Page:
As stated in the official documentation Histoire is a tool to generate stories applications (or "books"). It's primarily used for organising and documenting components, developing components in isolation, and testing visual regressions by taking screenshots, making it a superb tool for building a company's design system or a components library.
In this guide we will focus on adding convenient and almost zero effort tests to our existing Vue.js application that uses Histoire. We will use Lost Pixel, open source alternative to Percy and Applitools.
This guide is suitable for any level and will cover all you need to do to have your visual testing setup locally and on GitHub actions.
Setting up Vue application
We can clone the existing Vue + Histoire project by clicking download project on StackBlitz.
Before we start we shall add
.gitignore file with the following contents to make sure we are not pushing irrelevant files to our git repo later:
npm install locally do add all necessary dependencies.
npm story:dev will run the Histoire instance locally. We can see that there are couple of stories present thereL:
Visual regression testing setup for Histoire
Lost Pixel has a first class support for Histoire meaning that it just needs a built version of it and that would be enough to run the visual tests on all of your stories.
Let's install lost-pixel by running
npm install lost-pixel and create
lostpixel.config.ts file and point it to
.histoire folder, where we will build our Histoire soon.
That's the all necessary setup for our visual tests to run locally. Let's enjoy some magic!
npm run story:build and straight after that
npx lost-pixel docker update. This will create the visual snapshots of our Histoire stories and will immediately put them into the
.baseline folder, it will also run Lost Pixel in docker container.
Note: feel free to remove the docker option from the command for now, we need to run in docker to make sure the screenshots are consistent between our local runs & runs on GitHub actions. It does not make any difference for local runs!
As you see after Lost Pixel successfully runs it exits with the error, because there were no baselines to compare with. There is also a new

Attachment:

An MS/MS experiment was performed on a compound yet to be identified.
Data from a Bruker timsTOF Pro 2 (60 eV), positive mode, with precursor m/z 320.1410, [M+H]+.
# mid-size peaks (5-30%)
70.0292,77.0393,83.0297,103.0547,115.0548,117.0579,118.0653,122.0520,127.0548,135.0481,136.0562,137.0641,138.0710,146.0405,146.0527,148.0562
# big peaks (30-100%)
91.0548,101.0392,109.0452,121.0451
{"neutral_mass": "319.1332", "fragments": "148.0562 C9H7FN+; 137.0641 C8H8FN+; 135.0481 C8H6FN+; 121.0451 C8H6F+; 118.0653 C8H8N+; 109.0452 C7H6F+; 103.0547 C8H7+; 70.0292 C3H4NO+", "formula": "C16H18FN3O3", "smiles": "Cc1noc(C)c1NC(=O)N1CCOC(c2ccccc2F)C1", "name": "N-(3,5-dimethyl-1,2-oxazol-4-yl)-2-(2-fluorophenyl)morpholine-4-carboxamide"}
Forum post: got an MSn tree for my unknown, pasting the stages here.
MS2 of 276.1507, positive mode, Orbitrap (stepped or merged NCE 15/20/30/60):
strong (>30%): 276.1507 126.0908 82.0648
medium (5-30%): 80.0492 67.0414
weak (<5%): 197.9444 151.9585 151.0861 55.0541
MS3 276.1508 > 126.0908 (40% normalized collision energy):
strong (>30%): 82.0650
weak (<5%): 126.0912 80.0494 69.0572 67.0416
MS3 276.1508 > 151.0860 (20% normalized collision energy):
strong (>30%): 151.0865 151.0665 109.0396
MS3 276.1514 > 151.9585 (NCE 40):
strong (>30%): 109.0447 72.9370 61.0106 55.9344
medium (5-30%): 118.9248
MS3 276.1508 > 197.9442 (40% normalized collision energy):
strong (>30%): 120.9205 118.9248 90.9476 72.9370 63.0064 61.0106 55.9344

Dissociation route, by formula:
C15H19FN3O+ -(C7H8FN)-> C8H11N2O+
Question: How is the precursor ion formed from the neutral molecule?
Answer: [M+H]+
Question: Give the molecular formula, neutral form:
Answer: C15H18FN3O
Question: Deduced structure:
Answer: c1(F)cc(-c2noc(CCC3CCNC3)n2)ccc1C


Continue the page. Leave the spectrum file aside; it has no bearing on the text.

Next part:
.lostpixel folder generated with all of your stories. By default Histoire includes your design system, in this case Tailwind, into the list of stories, so it is also included into visual testing here.
We can see that our image story is here!
Let's run our visual testing once again with
npx lost-pixel docker. If you did not use
docker option at the first run, omit it here as well to achieve the consistent results.
You can see that our visual testing is working like a Swiss watch! There are no visual regressions detected as we are rerunning against the baseline images that we created in previous run.
Comparison done! ⏱ Checking differences took 0.314 seconds ⏱ Lost Pixel run took 13.990 seconds
Let's imitate the visual regression and change the colour of the button in our story.
Let's run our visual tests for the final time with:
npm run story:build && npx lost-pixel docker
The result is exactly like we expect it:
[1/18] Difference of 4162 pixels (0.45%) found. Difference image saved to: .lostpixel/difference/default.png (default) ... Comparison done! 👋 Exiting process with 1 found differences & 0 baselines to update
.lost-pixel folder we can see all the images from the run and as expected our current version of button is green and our baseline button is gray.
To start running Lost Pixel on CI we need to create an action workflow file. Let's create .github folder, and place workflows folder inside. Inside workflows let's create
vrt.yml file with the following contents:
This code checks out repository, installs dependencies, builds storybook & finally runs Lost Pixel. If there will be visual regressions the check will fail.
Whenever you make a change to your stories that should update the baselines - just run
npx lost-pixel docker update. This will run lost-pixel in docker to make sure we eliminate inconsistencies in operating systems between your machine & CI, it will also update all of the visual snapshots in the baseline folder of
.lost-pixel making your next CI run successful.
That's the result we are aiming for here for when you are pushing some code that changes your primitive components and influences other patterns down the dependency graph:
If you want to extend your Histoire visual tests & add your Vue or Svelte pages - it's super trivial with Lost Pixel as well, you can follow this tutorial that focuses on holistic tests to get a glimpse of the setup.
About Dima Ivashchuk
Dima is the co-founder of Lost Pixel. He likes modern frontends, building stuff on the internet and educating others.